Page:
The “distraction phase” involves the introduction of a separating device, often a Ilizarov apparatus. This surrounds the leg and bolts into the bone, allowing stabilization, and separation. Each day, the device separates the two parts of the tibia by about one milliliter. While the device separates the bone, a callus forms at the site of the break, and as the bone is spread farther apart, the callus is resorbed and replaced with a collagen structure.
Collagen is a protein that forms the connective tissues in our bodies. Blood vessels will begin to grow around this collagen, and special cells called osteoblasts move in to create the actual bone material. At this stage, the bone material has not mineralized, or become fully hard.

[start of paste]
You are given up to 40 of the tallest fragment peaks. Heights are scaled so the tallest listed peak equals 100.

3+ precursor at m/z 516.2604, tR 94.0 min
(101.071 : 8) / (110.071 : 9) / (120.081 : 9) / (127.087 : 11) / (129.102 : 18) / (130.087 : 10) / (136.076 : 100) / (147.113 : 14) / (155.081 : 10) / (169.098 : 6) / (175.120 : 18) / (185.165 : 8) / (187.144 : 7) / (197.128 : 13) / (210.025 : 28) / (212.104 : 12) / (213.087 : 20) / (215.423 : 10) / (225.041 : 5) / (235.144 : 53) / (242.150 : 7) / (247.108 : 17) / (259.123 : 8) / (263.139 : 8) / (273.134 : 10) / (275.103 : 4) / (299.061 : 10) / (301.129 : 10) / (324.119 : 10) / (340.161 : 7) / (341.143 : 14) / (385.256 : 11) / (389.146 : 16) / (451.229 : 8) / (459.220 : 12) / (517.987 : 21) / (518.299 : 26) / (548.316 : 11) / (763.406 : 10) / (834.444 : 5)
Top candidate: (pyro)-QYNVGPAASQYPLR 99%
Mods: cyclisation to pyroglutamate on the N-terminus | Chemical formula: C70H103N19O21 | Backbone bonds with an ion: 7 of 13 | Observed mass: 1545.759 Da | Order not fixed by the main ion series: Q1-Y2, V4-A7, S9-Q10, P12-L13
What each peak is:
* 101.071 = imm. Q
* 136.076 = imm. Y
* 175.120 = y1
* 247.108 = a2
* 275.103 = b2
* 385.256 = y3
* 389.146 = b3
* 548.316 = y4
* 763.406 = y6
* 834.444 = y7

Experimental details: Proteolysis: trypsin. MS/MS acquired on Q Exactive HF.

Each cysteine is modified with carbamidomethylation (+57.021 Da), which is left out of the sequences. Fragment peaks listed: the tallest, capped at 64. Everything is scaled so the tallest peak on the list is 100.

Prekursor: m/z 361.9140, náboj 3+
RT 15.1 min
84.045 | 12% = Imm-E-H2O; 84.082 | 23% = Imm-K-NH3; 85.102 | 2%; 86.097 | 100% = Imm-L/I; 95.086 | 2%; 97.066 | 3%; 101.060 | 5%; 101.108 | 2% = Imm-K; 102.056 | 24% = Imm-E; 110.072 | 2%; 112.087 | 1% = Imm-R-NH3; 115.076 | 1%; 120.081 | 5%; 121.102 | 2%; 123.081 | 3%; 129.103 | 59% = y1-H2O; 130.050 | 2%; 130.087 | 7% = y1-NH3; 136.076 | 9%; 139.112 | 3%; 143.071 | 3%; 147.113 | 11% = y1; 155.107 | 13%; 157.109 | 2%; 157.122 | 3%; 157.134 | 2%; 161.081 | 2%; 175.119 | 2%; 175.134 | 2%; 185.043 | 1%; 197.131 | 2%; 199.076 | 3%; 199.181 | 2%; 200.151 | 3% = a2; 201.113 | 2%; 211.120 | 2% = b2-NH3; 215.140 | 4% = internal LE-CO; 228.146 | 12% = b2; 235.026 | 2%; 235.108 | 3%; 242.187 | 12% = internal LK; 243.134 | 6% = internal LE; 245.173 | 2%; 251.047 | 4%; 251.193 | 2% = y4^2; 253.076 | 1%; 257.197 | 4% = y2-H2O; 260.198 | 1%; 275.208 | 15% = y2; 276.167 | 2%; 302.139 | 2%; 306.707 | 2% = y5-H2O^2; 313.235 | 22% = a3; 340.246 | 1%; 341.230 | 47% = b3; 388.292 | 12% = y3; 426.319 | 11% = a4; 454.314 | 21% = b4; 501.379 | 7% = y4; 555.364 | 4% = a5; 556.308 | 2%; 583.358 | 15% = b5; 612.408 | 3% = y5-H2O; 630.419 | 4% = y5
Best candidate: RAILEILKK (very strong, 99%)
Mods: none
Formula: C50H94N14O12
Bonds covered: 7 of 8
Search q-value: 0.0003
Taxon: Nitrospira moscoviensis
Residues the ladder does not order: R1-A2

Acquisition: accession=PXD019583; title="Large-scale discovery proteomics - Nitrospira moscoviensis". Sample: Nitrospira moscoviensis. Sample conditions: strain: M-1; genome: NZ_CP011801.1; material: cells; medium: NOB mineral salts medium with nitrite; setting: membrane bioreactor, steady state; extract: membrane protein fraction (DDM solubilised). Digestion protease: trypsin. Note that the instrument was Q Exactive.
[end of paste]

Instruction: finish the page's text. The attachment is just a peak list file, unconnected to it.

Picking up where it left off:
The final phase is the “consolidation” phase. This refers to the mineralization of the bone material, where the desired length is reached, and often tops out as just a few inches. It takes about a month for each centimeter in length.
The now slightly taller patient, would have to undergo several months of physical therapy to learn how to walk again. Undoubtedly, the whole process is extremely painful.
According to a 2014 study, the complications associated with the surgery are numerous. This include axis deviation, or leg alignment, hardening of joints, and psychological problems.